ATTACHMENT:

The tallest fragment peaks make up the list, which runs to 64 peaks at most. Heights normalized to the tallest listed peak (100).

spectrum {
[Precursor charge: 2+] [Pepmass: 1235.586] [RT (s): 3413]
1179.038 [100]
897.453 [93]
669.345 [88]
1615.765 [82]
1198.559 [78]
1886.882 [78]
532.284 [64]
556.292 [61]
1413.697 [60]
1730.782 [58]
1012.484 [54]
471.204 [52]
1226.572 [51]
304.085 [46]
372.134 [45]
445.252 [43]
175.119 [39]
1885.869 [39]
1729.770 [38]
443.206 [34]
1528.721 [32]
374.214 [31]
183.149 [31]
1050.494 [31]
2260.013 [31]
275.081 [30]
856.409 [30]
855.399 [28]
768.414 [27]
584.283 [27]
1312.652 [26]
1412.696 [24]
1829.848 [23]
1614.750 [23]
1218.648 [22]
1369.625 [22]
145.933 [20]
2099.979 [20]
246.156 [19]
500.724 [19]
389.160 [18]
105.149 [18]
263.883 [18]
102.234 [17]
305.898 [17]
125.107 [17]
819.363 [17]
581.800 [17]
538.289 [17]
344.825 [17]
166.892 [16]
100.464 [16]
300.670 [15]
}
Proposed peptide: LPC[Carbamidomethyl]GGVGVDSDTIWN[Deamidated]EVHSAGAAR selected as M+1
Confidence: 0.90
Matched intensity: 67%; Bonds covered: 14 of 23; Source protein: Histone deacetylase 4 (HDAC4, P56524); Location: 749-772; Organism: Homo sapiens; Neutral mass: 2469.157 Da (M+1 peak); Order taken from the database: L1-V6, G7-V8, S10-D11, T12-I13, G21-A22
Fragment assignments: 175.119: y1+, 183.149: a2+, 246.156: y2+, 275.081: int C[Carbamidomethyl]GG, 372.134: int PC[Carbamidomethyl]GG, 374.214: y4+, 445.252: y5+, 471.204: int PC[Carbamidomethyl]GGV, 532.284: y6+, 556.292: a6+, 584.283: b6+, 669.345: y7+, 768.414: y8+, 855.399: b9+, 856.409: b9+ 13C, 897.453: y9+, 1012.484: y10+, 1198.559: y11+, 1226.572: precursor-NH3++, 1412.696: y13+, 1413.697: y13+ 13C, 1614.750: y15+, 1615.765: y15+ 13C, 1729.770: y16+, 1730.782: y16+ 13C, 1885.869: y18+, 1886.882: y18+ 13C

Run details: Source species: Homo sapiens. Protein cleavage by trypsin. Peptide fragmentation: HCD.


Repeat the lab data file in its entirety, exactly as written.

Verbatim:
The tallest fragment peaks make up the list, which runs to 64 peaks at most. Heights normalized to the tallest listed peak (100).

spectrum {
[Precursor charge: 2+] [Pepmass: 1235.586] [RT (s): 3413]
1179.038 [100]
897.453 [93]
669.345 [88]
1615.765 [82]
1198.559 [78]
1886.882 [78]
532.284 [64]
556.292 [61]
1413.697 [60]
1730.782 [58]
1012.484 [54]
471.204 [52]
1226.572 [51]
304.085 [46]
372.134 [45]
445.252 [43]
175.119 [39]
1885.869 [39]
1729.770 [38]
443.206 [34]
1528.721 [32]
374.214 [31]
183.149 [31]
1050.494 [31]
2260.013 [31]
275.081 [30]
856.409 [30]
855.399 [28]
768.414 [27]
584.283 [27]
1312.652 [26]
1412.696 [24]
1829.848 [23]
1614.750 [23]
1218.648 [22]
1369.625 [22]
145.933 [20]
2099.979 [20]
246.156 [19]
500.724 [19]
389.160 [18]
105.149 [18]
263.883 [18]
102.234 [17]
305.898 [17]
125.107 [17]
819.363 [17]
581.800 [17]
538.289 [17]
344.825 [17]
166.892 [16]
100.464 [16]
300.670 [15]
}
Proposed peptide: LPC[Carbamidomethyl]GGVGVDSDTIWN[Deamidated]EVHSAGAAR selected as M+1
Confidence: 0.90
Matched intensity: 67%; Bonds covered: 14 of 23; Source protein: Histone deacetylase 4 (HDAC4, P56524); Location: 749-772; Organism: Homo sapiens; Neutral mass: 2469.157 Da (M+1 peak); Order taken from the database: L1-V6, G7-V8, S10-D11, T12-I13, G21-A22
Fragment assignments: 175.119: y1+, 183.149: a2+, 246.156: y2+, 275.081: int C[Carbamidomethyl]GG, 372.134: int PC[Carbamidomethyl]GG, 374.214: y4+, 445.252: y5+, 471.204: int PC[Carbamidomethyl]GGV, 532.284: y6+, 556.292: a6+, 584.283: b6+, 669.345: y7+, 768.414: y8+, 855.399: b9+, 856.409: b9+ 13C, 897.453: y9+, 1012.484: y10+, 1198.559: y11+, 1226.572: precursor-NH3++, 1412.696: y13+, 1413.697: y13+ 13C, 1614.750: y15+, 1615.765: y15+ 13C, 1729.770: y16+, 1730.782: y16+ 13C, 1885.869: y18+, 1886.882: y18+ 13C

Run details: Source species: Homo sapiens. Protein cleavage by trypsin. Peptide fragmentation: HCD.